Words of the Week

Merriam-Webster's Words of the Week - Oct. 29

Dictionary lookups from a Chinese rocket, Trump's Twitter appeal, Andrew Cuomo, and more.


Bananas, a fruitive adjective masquerading as the plural form of a noun, made a rare appearance in the category of ‘notable words’ this week, after The Wall Street Journal used it in reference to claims made by the former president of the United States.

The progressive parsons of the press are aflutter that we published a letter to the editor Thursday from former President Trump, objecting to our editorial pointing out that he lost Pennsylvania last year by 80,555 votes. We trust our readers to make up their own minds about his statement. And we think it’s news when an ex-President who may run in 2024 wrote what he did, even if (or perhaps especially if) his claims are bananas.
— Editorial Board, The Wall Street Journal, 28 Oct. 2021

This sense of bananas may be defined as synonymous with crazy. It is semantically related to, yet distinct from, such idioms as go bananas (“to become very excited or angry”) and driving one bananas (“to make someone feel stressed : to drive one crazy”).


Hypersonic was one of the words of the week, following reports that the Chinese military had fired a weapon which merited this particular adjective.

Gen. Mark Milley, chairman of the Joint Chiefs of Staff, was the first Pentagon official to confirm on the record the nature of a test this year by the Chinese military that the Financial Times had reported was a nuclear-capable hypersonic weapon that was launched into space and orbited the Earth before re-entering the atmosphere and gliding toward its target in China.
— Robert Burns, Associated Press, 28 Oct. 2021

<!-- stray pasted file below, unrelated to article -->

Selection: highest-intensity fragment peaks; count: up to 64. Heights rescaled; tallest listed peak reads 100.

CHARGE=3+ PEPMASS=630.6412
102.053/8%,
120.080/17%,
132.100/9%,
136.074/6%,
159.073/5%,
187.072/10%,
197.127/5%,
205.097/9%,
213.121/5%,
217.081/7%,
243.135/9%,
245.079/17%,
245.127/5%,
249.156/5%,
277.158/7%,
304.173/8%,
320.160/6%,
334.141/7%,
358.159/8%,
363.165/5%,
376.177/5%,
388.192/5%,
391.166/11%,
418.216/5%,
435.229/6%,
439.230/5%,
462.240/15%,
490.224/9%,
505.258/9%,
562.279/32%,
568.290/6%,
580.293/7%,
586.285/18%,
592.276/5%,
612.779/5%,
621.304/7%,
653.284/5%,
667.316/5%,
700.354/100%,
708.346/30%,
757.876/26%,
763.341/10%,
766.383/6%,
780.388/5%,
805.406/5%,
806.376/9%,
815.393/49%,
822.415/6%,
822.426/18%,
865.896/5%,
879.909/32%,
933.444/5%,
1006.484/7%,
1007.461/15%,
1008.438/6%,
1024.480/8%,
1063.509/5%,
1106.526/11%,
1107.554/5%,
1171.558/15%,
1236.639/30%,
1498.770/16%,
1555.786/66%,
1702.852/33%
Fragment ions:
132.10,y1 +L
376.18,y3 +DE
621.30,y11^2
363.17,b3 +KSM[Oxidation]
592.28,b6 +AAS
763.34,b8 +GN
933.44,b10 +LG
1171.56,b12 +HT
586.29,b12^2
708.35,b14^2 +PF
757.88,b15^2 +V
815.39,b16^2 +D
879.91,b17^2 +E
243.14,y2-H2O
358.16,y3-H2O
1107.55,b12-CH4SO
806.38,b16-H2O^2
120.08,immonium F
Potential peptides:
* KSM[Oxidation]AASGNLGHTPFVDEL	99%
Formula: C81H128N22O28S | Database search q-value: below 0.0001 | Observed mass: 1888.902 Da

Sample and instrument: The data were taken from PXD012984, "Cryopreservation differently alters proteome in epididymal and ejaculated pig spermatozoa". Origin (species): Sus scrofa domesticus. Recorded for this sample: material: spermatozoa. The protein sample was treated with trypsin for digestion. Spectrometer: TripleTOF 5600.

The relevant sense of hypersonic being employed here is “of or relating to speed five or more times that of sound in air.” The word may also mean “moving, capable of moving, or utilizing air currents that move at hypersonic speed.” The latter portion of this word, sonic, has a larger variety of meanings on its own, including “of or involving sound,” “having a frequency within the audibility range of the human ear,” and, applicable to the recently fired weapon, “of, relating to, or being the speed of sound in air or about 761 miles per hour (1224 kilometers per hour) at sea level at 59°F (15°C).”

’Terms of service’

Terms of service spiked in lookups as well, after a federal judge ruled that former president Donald Trump was just as bound by such things as millions of other Twitter users.

A Florida federal judge ruled Tuesday that Donald Trump's status as a former president does not exclude him from following Twitter's terms of service, the latest setback in his quest to get back on the social media platform after being banned this year.
— Timothy Bella, The Washington Post, 28 Oct. 2021

We define terms of service as “the legal terms that set forth the nature, scope, and limits of a service (such as one offered through a website or an app) and the rules that the service's users must agree to follow.” Often abbreviated as TOS, terms of service has been in use, and unread by most people to whom they are applicable, since the mid-1990s.


Many people turned to their dictionaries to see if they perhaps misremembered the meaning of the word victim after a judge ruled that prosecutors in a high-profile case could not use this word in reference to people who had been shot by someone else.